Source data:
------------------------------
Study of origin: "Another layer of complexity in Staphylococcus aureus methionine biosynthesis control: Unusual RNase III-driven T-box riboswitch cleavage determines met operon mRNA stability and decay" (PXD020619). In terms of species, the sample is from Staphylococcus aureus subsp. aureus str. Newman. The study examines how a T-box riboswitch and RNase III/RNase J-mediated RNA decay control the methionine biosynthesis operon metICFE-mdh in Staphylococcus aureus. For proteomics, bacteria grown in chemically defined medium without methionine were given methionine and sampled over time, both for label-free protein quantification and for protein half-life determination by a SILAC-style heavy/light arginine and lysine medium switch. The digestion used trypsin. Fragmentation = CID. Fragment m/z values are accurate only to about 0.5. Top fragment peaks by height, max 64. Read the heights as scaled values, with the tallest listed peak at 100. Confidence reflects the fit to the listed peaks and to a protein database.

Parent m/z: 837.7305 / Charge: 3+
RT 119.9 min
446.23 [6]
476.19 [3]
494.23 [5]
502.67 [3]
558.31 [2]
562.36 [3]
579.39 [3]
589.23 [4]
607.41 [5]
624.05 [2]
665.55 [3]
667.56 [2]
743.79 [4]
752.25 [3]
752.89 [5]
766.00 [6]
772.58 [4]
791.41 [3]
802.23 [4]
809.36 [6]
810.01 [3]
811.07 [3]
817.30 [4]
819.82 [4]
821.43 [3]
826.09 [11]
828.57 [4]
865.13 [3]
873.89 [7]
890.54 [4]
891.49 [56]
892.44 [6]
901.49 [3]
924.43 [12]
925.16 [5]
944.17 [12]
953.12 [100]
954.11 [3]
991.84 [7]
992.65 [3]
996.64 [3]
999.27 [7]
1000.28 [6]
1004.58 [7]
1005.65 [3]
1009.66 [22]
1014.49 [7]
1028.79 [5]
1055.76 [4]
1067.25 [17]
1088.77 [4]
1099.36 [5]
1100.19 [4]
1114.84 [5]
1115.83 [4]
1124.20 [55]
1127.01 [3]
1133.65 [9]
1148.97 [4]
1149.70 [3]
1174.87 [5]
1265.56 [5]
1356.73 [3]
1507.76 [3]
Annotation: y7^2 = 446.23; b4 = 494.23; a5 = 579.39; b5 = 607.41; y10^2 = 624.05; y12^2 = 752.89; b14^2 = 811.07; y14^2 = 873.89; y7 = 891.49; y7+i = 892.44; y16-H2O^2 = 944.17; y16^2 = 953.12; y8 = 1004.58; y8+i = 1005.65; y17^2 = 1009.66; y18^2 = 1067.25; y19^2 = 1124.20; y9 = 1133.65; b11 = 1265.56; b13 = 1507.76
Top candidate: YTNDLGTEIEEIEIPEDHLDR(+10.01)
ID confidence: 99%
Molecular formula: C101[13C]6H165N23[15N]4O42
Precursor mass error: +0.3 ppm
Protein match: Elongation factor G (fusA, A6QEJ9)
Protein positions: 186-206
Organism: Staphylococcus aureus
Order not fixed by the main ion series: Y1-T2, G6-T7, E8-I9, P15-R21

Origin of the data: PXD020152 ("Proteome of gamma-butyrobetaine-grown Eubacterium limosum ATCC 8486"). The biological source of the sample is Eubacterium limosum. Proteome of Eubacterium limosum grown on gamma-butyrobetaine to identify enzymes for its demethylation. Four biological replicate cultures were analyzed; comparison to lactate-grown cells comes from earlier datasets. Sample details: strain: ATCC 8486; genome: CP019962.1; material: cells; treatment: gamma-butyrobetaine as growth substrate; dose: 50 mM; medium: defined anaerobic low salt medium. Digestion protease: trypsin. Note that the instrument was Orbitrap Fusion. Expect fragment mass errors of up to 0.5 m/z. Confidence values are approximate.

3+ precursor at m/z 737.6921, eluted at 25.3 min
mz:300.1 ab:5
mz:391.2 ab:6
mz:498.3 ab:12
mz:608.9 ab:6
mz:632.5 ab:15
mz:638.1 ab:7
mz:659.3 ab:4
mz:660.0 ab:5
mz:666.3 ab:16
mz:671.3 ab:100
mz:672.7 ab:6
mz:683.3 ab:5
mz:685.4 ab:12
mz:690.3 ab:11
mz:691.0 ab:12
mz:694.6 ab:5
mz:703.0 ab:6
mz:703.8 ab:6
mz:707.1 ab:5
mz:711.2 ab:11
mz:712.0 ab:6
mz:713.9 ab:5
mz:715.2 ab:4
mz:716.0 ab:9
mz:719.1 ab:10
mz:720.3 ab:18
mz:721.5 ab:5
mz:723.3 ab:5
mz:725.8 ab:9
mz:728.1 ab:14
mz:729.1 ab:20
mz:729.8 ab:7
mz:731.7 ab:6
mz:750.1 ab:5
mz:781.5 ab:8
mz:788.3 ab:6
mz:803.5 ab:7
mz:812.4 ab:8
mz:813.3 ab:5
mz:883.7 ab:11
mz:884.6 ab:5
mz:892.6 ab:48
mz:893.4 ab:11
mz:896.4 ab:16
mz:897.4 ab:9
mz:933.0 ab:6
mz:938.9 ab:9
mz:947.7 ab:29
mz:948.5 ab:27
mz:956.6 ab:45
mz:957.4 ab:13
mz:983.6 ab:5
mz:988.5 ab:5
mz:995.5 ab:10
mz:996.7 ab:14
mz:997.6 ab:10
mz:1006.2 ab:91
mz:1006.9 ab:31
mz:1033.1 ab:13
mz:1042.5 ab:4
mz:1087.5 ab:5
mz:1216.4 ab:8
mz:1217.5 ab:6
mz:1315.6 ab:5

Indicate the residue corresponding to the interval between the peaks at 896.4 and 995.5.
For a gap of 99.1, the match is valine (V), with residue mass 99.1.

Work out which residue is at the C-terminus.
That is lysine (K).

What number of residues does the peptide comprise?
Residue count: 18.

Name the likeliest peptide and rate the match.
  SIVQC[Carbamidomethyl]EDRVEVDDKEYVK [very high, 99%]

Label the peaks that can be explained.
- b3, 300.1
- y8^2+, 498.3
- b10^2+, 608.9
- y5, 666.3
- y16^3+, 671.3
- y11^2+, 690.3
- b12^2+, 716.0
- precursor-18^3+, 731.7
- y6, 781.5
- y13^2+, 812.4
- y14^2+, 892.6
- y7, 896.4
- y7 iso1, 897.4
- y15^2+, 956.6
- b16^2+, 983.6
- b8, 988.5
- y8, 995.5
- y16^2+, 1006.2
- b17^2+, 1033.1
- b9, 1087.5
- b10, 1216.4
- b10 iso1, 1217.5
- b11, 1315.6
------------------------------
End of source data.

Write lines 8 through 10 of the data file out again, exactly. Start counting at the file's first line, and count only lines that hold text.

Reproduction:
558.31 [2]
562.36 [3]
579.39 [3]